I’m surprised to see that big popups actually increase conversion rates. I usually leave a site the instant the screen dims and a 500px X 500px popup materializes in the center of my screen.

    I am glad that there are popups like Hello Bar, though. That way, I can feel okay about myself when I use popups.

    Great list!

    • Anna Sawyer

      Thanks for the comment, Blake! I definitely agree that screen-eclipsing pop-ups are a turn-off. I do think, though, that subtle, well-designed pop ups like a live chat box, or a fading subscribe-to-my-blog overlay (KISSmetrics does this) can be unobtrusive and even helpful! And hellobar is awesome – we have tested it in the past and we’ll be using it to get the word out about our webinar series in the future.

  3. Yomar Lopez

    That video was GOLD! I particularly like the mention of Hellobar, something I’ve got to implement more on my sites (yes, I know, I recommend stuff I don’t use myself.. how terrible of me). I can speak from personal experience that those subtle pop-ups get more of my attention than the ones that take control of my browser until I close them out.. The ugly side of pop-ups is when they are scripted so that you can’t close them so easily.. But I suppose some folks get conversions from that too.

    I am particularly passionate about reeducation as there is so much misinformation out there or people that swear their way is the ONLY way. We all have to be honest with ourselves and admit that, regardless of what case studies may show, everyone will get different results. Do your trial runs and A/B testing, then go with what works for you.. The point is: do SOMETHING (different)!

    On the matter of guilt tripping, I think it was Deborah Tannen who said that this type of marketing is more effective with women and in certain markets. Beauty and diet products come to mind. Again, that’s a generalization backed up by hard science but it doesn’t make it a universal truth.

    That said, guilt trips don’t work with me most of the time. I feel like it’s a gimmick or I’m being talked down to.. But, if you catch someone at the right time, it can certainly have wonderful results. I guess it all depends on the steps in the qualification process. Once you make that connection, it’s easier to use these emotional tools to drive action.

    Removal of privacy is something we’re gravitating towards but not without some people, like activist hacker group Anonymous, kicking and screaming. Some still want their anonymity but most seem to want to feel connected again. The social web has shown us that folks want to regain the parts of their lives and themselves that they lost hiding behind handles and avatars, so it’s a great opportunity for what I like to call “warm marketing”, where you build a relationship little by little so that the opportunities come naturally.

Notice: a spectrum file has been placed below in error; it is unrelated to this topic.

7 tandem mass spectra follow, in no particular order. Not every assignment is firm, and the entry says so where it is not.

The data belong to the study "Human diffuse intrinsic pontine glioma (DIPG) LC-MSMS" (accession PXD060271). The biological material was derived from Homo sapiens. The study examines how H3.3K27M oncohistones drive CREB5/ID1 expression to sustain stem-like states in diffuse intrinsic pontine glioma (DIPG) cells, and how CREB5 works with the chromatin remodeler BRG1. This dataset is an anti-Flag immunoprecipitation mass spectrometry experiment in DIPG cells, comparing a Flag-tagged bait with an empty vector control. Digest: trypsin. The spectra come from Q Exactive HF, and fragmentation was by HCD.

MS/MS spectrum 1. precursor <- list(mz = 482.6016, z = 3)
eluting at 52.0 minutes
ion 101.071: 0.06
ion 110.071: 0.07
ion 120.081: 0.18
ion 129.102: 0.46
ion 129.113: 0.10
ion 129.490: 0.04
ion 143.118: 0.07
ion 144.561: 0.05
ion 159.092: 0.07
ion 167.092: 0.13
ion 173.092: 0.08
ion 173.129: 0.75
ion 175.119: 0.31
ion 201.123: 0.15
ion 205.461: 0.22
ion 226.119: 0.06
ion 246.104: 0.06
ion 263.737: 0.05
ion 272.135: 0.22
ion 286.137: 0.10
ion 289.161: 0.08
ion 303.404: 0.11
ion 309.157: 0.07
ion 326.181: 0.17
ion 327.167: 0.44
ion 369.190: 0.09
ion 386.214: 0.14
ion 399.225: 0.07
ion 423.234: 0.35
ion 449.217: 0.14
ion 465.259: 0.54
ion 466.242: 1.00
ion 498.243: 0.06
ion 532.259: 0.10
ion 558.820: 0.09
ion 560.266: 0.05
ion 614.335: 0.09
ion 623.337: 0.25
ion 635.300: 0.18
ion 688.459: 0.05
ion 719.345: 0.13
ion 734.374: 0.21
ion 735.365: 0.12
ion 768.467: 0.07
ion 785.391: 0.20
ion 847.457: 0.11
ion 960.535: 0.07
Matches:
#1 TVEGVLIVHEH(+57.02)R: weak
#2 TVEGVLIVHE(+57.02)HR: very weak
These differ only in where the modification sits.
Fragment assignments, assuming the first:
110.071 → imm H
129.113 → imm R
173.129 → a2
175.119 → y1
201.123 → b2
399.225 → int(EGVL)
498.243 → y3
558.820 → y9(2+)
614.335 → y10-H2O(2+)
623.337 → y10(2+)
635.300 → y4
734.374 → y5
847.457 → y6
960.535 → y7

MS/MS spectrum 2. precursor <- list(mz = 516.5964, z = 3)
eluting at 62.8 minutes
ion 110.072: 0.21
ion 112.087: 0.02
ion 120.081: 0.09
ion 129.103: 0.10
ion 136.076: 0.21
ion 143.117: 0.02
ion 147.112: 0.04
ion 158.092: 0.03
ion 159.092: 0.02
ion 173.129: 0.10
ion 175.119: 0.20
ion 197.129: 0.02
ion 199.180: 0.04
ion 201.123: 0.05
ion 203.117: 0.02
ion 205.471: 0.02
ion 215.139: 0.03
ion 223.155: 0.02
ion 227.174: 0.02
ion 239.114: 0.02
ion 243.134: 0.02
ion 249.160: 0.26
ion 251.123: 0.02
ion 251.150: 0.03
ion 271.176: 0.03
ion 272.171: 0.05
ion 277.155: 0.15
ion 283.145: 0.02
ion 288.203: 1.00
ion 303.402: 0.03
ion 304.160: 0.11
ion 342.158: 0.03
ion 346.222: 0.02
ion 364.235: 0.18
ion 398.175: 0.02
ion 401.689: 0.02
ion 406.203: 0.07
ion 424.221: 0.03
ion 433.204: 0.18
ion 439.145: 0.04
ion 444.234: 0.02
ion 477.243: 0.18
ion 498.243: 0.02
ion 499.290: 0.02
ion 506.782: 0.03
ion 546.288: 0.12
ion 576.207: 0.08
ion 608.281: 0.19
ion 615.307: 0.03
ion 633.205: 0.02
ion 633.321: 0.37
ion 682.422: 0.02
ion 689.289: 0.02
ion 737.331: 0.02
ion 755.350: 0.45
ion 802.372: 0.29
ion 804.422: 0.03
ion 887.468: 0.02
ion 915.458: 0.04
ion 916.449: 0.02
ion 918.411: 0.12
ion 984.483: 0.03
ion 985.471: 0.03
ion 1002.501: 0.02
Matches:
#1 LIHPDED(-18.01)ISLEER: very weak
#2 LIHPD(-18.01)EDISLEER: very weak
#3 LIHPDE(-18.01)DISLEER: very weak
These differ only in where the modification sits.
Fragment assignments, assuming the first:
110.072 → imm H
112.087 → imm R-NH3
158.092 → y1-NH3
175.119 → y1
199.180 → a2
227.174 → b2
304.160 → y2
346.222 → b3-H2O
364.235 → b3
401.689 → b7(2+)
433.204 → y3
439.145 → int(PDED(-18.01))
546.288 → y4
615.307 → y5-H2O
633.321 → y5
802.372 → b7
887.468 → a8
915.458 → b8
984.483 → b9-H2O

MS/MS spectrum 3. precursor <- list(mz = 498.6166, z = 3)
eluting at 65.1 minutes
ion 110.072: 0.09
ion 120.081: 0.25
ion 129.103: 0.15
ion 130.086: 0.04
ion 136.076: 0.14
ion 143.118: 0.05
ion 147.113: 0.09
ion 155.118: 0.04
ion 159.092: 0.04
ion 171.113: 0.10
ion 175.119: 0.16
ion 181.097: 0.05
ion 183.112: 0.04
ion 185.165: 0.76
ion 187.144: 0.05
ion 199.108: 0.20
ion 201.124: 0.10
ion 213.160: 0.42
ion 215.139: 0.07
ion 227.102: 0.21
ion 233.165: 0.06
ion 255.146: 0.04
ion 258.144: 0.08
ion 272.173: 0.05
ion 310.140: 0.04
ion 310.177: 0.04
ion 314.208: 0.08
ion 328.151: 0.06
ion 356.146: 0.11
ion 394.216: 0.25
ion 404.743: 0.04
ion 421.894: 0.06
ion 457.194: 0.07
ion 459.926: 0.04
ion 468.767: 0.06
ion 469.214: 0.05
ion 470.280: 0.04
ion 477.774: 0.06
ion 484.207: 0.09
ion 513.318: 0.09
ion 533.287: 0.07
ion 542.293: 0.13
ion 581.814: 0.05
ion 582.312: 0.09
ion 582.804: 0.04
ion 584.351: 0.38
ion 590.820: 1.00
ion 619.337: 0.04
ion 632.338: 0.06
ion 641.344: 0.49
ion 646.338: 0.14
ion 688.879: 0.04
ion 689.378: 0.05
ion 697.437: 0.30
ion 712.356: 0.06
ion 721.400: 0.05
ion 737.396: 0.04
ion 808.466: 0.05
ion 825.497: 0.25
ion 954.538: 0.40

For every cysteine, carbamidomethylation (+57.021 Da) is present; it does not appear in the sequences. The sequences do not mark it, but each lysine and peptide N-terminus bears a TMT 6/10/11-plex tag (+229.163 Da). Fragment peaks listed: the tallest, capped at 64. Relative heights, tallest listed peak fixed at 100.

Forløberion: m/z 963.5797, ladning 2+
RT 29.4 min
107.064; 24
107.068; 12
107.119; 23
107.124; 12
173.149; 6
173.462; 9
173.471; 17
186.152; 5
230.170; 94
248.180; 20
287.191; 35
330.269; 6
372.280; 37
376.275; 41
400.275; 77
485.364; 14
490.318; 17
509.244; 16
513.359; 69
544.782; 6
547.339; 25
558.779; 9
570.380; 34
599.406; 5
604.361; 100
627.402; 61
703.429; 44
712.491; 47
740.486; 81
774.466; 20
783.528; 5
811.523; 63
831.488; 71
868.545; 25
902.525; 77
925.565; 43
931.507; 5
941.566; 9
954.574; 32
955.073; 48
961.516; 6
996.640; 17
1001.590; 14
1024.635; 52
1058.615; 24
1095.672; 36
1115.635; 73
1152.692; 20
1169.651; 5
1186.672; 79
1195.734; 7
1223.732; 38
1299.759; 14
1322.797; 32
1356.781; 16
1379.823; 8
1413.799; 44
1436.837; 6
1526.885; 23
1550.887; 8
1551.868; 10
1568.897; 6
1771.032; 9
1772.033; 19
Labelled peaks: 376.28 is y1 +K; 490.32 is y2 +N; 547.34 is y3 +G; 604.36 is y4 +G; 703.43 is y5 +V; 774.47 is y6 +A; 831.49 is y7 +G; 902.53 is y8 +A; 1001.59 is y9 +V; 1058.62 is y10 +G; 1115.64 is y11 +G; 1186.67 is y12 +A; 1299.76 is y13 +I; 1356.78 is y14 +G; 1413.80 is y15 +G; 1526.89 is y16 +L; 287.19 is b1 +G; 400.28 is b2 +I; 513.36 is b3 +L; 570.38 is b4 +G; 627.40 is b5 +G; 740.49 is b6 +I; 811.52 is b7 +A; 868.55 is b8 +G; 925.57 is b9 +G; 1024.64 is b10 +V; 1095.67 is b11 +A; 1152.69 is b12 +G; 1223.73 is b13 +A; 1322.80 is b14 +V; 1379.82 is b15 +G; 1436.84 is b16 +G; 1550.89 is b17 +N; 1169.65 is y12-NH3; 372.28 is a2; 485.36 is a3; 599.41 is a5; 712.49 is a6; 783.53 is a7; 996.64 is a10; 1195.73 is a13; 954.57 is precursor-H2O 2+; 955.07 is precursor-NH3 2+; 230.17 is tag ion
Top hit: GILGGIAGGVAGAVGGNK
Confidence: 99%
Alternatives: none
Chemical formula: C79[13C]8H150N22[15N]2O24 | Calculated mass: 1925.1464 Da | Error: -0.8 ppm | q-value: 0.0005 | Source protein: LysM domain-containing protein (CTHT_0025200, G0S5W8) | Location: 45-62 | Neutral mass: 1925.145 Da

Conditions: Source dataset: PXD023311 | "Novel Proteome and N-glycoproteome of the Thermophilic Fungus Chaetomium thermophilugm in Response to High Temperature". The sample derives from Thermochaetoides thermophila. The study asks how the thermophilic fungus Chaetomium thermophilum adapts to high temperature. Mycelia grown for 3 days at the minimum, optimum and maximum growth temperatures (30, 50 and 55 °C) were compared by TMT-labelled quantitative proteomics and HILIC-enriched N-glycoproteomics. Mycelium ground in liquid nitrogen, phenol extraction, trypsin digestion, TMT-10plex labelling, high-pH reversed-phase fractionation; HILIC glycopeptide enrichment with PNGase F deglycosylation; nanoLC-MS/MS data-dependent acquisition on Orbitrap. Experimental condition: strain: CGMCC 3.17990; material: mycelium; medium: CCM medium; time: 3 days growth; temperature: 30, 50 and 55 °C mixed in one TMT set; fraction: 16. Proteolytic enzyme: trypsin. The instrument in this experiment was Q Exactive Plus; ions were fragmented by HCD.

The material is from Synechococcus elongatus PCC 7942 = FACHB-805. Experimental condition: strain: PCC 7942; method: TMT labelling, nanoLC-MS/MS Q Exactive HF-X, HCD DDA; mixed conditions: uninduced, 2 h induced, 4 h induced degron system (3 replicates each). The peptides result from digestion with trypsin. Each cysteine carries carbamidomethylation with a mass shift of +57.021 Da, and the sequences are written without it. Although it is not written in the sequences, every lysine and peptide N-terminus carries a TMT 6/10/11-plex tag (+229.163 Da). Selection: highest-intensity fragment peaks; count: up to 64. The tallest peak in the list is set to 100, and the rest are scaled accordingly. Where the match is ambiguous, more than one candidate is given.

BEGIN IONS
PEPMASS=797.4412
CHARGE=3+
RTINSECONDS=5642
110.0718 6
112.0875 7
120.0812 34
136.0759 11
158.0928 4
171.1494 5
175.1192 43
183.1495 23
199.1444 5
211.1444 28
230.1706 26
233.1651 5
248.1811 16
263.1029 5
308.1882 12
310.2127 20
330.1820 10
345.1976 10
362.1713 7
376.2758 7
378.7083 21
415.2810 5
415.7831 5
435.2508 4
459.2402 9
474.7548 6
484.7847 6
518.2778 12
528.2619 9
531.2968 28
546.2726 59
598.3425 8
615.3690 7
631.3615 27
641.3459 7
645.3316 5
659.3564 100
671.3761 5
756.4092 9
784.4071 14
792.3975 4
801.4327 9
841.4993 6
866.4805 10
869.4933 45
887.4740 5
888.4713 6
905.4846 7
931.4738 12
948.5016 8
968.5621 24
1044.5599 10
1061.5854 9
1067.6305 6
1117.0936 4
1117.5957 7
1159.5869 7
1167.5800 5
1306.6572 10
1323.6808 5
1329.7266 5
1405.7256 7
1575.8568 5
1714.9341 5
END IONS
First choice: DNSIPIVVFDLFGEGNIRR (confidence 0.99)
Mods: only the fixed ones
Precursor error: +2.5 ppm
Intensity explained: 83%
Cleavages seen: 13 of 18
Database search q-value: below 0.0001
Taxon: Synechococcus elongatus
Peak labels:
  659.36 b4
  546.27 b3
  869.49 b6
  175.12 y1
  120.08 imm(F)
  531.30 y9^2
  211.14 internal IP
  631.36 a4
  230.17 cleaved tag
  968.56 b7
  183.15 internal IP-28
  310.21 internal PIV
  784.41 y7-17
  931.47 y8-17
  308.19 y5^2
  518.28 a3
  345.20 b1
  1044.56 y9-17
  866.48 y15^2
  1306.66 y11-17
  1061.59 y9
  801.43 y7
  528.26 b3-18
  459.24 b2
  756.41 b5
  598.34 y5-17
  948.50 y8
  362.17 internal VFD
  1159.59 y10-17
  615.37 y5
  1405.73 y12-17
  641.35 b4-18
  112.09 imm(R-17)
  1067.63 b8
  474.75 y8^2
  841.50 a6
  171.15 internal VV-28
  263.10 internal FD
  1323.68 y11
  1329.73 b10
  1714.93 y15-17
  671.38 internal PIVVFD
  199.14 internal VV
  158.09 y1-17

All and all, your comprehensive article here should certainly open many eyes. There’s more than one way to peel a potato! I have the munchies so the food reference, once again, seemed proper.. No, I’m not a stoner. ;o)

    • Anna Sawyer

      Thanks, Yomar! It’s funny, because all of the tactics I suggest are somewhat subversive, but when they’re delivered with style and a sense of humor, they can really pay off: possibly by getting extra attention for their sheer gumption! For example, using personal information in email copy. I know that folks get nervous when a company seems to know “too much” about them, but writing with an upbeat style and being friendly and fun is disarming.

      (Yes, this sounds super creepy. But disarming people with charm is a trick as old as time. Doctors do it to make patients feel less nervous before surgery. And there’s another obvious example here… let’s just say it’s the “oldest profession”.)

      Or pop-ups. As the comments here reflect, there are different tiers of pop-ups. Something like Hellobar is practically innocuous. And those pop-ups on sketchy sites that won’t let you close them are at the other end of the spectrum. We hate them because they mess with our notions of usability. But entertainment is a component of the user experience, too. I’m all for pushing envelopes. See how far a sense of humor can get you while you torture your visitors with disruptions. I bet it’s pretty far.

      Here’s a great example of the guilt strategy being served up with a great sense of humor:

      You may be planning to leave Groupon anyway, but now you’re leaving with a smile on your face.

      We had a great sales team member whose final email to lists she hadn’t heard back from was entitled “Why are you breaking up with me?”

      I guess if I were being honest, I’d call myself an entertainer first and a marketer second. (What can I say? I am a middle child. Pay attention to meeeeee!!!!!) Yes, this can occasionally backfire. But for the most part, if you have a big smile on your face and an appreciation for fun, you can get away with murder. (Or conversions.)

      • Yomar Lopez

        I’m with you here, Anna!

        I’ve always professed that business entities have to have more fun with things.. I can’t stand doing business with stuffy people. Boooorrriiiing!

        And you’re right about disarming people.. Treading that thin line between creepy and endearing is tough but well worth it. Most importantly, it helps you focus on the right-fit customers. Personality match is HUGE.

        Speaking of entertainers, it reminds me of that old communication profile thing where there are four types of people: Entertainer, Controller, Thinker, and Feeler. This system has been rehashed many times with different titles but the spirit remains the same. You have to play up your strengths and feel out your audience too. I definitely can tell you’re an Entertainer, perhaps with a bit of Feeler mixed in.

        Controllers are more the folks that feel they have to, well, control the pace of everything, micromanage, etc. Then your Thinkers are the ones that, if you’re used to getting a response from people, you may have some trouble dealing with them.. Because they’re generally emotionless. They sit back, listen, and observe.. And that can be disarming (and creepy) on it’s own because you don’t know what to expect.